Our Stranding Response Team worked hard this past summer responding to hooked and otherwise stranded sea turtles all along Coastal Virginia, and our Stranding Response facility admitted numerous turtle patients for rehabilitation through this summer’s hooked-turtle season. But rehabilitation isn’t an easy task, and a tremendous amount of work is required to rehab a sea turtle for release back into the ocean.
“We receive around 200-300 sea turtle strandings per year and around 150 marine mammals per year,” said Chelsea Witherup, a full-time staff member with the Stranding Response Program. “The majority of our strandings are deceased animals” who died prior to being found by humans, “[but annually] we typically have between 60-100 sea turtle rehab patients.”
Our Stranding Response team is operated by staff like Chelsea as well as a slew of committed volunteers, all of whom have dedicated years of efforts to helping sea turtles recover from illness or injury and releasing them back into the ocean. The brunt of the husbandry (feeding, cleaning, etc.) is conducted by Stranding Response volunteers, who are critical to operations and whose work allows staff members to focus on coordinating the logistics of responding to a stranded animal, as well as the clinical side of rehabilitation.
Though there are numerous circumstances in which sea turtles become stranded, the majority of rehabilitation cases in our area are typically caused by one of two reasons. Either they have been hooked on a recreational angler’s line - which happens primarily during the spring & summer - or, as winter approaches, they become cold stunned when the water temperatures drop, sometimes quickly, as sea turtles rely on their environment to maintain their body heat. For this reason, our Stranding Response team refers to the warm part of the year as hooked sea turtle season, while the colder months are cold-stun season.
When Stranding Response responds to a stranded sea turtle, they’ll assess for signs of illness or injury – if the animal appears sick or wounded, they’ll run diagnostics and administer medications. Most, if not all, live stranded turtles are deemed candidates for rehab, so will be placed in either a tote box if the turtle is small, or a dog kennel if the turtle is large enough to require it. The team pads the box or kennel with towels, then loads the turtle into their van to transport it to Virginia Beach from wherever it was found along the over 7,200 miles of coastline in Virginia.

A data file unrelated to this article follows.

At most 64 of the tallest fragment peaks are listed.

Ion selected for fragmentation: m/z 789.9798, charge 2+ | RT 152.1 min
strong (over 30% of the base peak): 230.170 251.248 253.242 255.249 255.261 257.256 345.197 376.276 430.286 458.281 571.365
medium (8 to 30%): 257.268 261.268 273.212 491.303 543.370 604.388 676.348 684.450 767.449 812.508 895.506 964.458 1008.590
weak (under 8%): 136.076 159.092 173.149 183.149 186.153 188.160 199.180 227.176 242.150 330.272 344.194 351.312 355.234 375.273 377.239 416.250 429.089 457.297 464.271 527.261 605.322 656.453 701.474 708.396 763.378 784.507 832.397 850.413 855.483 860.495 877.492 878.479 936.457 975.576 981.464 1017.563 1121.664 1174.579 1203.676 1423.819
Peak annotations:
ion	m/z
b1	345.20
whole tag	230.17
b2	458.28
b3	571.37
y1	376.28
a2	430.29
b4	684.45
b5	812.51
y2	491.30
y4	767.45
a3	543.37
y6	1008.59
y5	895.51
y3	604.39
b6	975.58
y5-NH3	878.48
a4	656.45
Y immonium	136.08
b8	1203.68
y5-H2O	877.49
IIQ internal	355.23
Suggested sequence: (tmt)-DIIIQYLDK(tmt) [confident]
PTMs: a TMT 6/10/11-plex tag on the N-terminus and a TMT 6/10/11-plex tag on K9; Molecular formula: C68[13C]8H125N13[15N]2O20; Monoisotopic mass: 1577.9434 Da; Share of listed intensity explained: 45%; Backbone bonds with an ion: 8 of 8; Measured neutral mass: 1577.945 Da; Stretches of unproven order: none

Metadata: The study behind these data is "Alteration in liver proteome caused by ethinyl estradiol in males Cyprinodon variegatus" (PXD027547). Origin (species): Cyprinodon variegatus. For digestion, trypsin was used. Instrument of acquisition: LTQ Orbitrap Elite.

Our Stranding Response team operates out of the Darden Marine Animal Conservation Center (DMACC), a newer facility that opened in 2021 after the team spent years working out of a smaller, rented building. The Center was named after the Darden Family and the Joshua P. and Elizabeth D. Darden Foundation, who made a generous contribution that helped bring the facility to life. The DMACC is equipped with a sea turtle hospital area, animal quarantine center, separate necropsy building, in-house pharmacy, offices, and meeting spaces.
Once the response team arrives back at the DMACC, one of the Aquarium’s veterinarians removes any hooks found in the turtle’s mouth or body. Other turtle patients that don’t need a hook removed are placed in one of the many triage containers or rehab pools where they undergo, per Chelsea, “a transition period of water types, starting with fresh water, which can help with hydration and kill off excess epibiota (barnacles, algae, etc.).” The team then slowly adjusts the water over time to increase salinity and match the turtle’s natural environment in the ocean. For cold-stunned turtles, the team must also increase the temperature of the water extremely slowly – usually only a few degrees Fahrenheit per day, as increasing the turtle’s body temperature too quickly can be detrimental to the animal’s health.
New turtle patients are given a profile in the team’s records system and given a name by staff – usually with a new naming theme every season, such as cereals or band names (this year’s naming theme for hooked turtles is landmarks and areas of Virginia Beach, in celebration of the City’s 60th Anniversary). New patients are also kept separated from others while they undergo medical evaluations and monitoring. If they are not carrying any communicable diseases or parasites, they may be moved into larger hospital pools and share water with other turtles. Though they’re sometimes separated from one another with barriers to facilitate feeding and administration of medications.